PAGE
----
In 1955, LIFE magazine ran an ad promoting “Throwaway Living,” encouraging the use of disposable items as a way to help cut down on household chores.
We used to depend on plastic, and now, our planet is being suffocated by it. Environmental impacts are showing the need for a more circular economy, and businesses are responding by offering innovation solutions, such as new products, packaging and business models, to address resource scarcity and climate risk – not to mention unlock a $4.5 trillion economic opportunity.
I recently caught up with Brendan Edgerton, the Director of Circular Economy at the World Business Council for Sustainable Development (WBCSD), and EDF Climate Corps alum, about the progress being made toward circular models of design and production – and his love of Swiss chocolate.
Circularity refers to shifting from current linear methods of production and consumption, where products are designed without consideration for what happens after use, to adopting circular models that keep products, components and materials within the economy.
Last year, global wine production rose to near-record highs, reaching a harvest of 292.3 million hectoliters – that’s more than 7.7 billion gallons. In the U.S. alone, domestic and imported wine sales reached $70.5 billion. The world clearly loves wine.
But, few industries feel the perils of climate change more directly than the wine industry. And with temperatures expected to only become more extreme, wineries are being forced to consider the long-term risk a changing climate will have on their business.
I had a chance to chat with Inesh Singh, the first-ever Chief Sustainability Officer of Sula Vineyards, India’s largest wine producer. For Inesh, sustainability isn’t just an opportunity to save the company money, it’s a key part of its long-term survival. Inesh is GreenBiz’s 30 Under 30 honoree, and was an EDF Climate Corps fellow with PepsiCo back in 2016.
Here’s an edited version of our conversation.
In July, I’ll become a first-time mom, which means the next four months of my life are going to be spent preparing for what’s to come. In my attempt to navigate the baby-care industry, I’ve started researching the options for toxic-free, eco-friendly, safe and affordable products. To say the process is ‘overwhelming’ is an understatement.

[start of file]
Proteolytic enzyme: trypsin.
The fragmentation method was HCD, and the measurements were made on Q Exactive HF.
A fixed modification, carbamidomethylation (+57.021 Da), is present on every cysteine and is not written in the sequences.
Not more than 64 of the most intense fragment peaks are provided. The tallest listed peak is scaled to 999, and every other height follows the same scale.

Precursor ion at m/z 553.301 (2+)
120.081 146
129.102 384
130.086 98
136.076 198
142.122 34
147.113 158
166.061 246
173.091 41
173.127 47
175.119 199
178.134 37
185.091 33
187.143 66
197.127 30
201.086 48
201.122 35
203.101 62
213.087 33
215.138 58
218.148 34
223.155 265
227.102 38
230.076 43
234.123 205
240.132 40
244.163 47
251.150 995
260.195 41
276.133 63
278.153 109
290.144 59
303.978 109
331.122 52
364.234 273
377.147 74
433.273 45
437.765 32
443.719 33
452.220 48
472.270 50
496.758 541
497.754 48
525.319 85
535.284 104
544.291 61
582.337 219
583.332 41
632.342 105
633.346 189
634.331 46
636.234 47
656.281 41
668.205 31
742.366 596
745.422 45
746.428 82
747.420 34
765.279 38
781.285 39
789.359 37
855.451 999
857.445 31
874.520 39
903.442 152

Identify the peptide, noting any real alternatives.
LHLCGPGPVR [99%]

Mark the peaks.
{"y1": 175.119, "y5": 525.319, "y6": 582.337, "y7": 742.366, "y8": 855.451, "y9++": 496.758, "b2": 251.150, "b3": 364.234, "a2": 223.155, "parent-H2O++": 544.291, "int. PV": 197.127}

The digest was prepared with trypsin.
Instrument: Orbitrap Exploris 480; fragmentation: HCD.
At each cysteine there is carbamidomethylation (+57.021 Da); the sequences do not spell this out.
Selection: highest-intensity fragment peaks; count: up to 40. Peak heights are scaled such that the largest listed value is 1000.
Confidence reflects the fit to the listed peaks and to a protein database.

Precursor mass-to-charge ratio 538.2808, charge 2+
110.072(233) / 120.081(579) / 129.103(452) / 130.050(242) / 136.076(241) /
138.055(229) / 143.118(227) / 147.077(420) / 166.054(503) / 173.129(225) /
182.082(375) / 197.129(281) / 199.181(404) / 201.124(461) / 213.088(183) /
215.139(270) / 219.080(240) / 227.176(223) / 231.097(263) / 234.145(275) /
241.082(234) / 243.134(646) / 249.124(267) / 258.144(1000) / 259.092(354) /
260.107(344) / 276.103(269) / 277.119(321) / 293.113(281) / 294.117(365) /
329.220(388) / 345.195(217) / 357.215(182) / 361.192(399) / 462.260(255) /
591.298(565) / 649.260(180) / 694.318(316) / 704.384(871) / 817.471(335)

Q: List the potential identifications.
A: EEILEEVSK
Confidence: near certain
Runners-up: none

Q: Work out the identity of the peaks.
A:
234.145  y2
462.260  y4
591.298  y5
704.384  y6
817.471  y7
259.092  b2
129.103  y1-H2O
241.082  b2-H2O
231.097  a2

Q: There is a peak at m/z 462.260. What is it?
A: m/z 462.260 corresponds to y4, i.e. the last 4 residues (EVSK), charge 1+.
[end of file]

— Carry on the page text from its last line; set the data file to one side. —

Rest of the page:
Lucky for me, I’m not alone in asking for products that are good for the health of my kids and the planet, and companies are starting to meet this demand.
I recently spoke with Tracy Liu, the Chief Operating Officer of WAYB, a new company co-founded by former Patagonia CEO Michael Crooke alongside manufacturing experts Tio Jung and his father I.S. Jung that aims to deliver safe, well-designed and sustainable products to families with young children. Tracy (who’s also expecting) shares how the company is bringing its experience in the outdoor gear industry to design its first product, a next generation car seat. Tracy is also an EDF Climate Corps alumna.
Here’s an edited transcript of our conversation.
Pottery Barn Kids / west elm Greenguard certified and Fair Trade crib
Furnishing a new home is a big job. I know because I recently went through the process myself. You need to purchase the big ticket items, maybe a new bed from Pottery Barn, down to the nitty-gritty items, possibly a nice west elm throw for the couch. It’s taxing work – for you and the planet.
Danielle Jezienicki, Director of Corporate Social Responsibility at Williams-Sonoma, Inc. works across the company’s eight brands, including Williams-Sonoma Home, Pottery Barn Kids and PBTeen, west elm, Rejuvenation and Mark & Graham, to ensure that products are made with the environment in mind.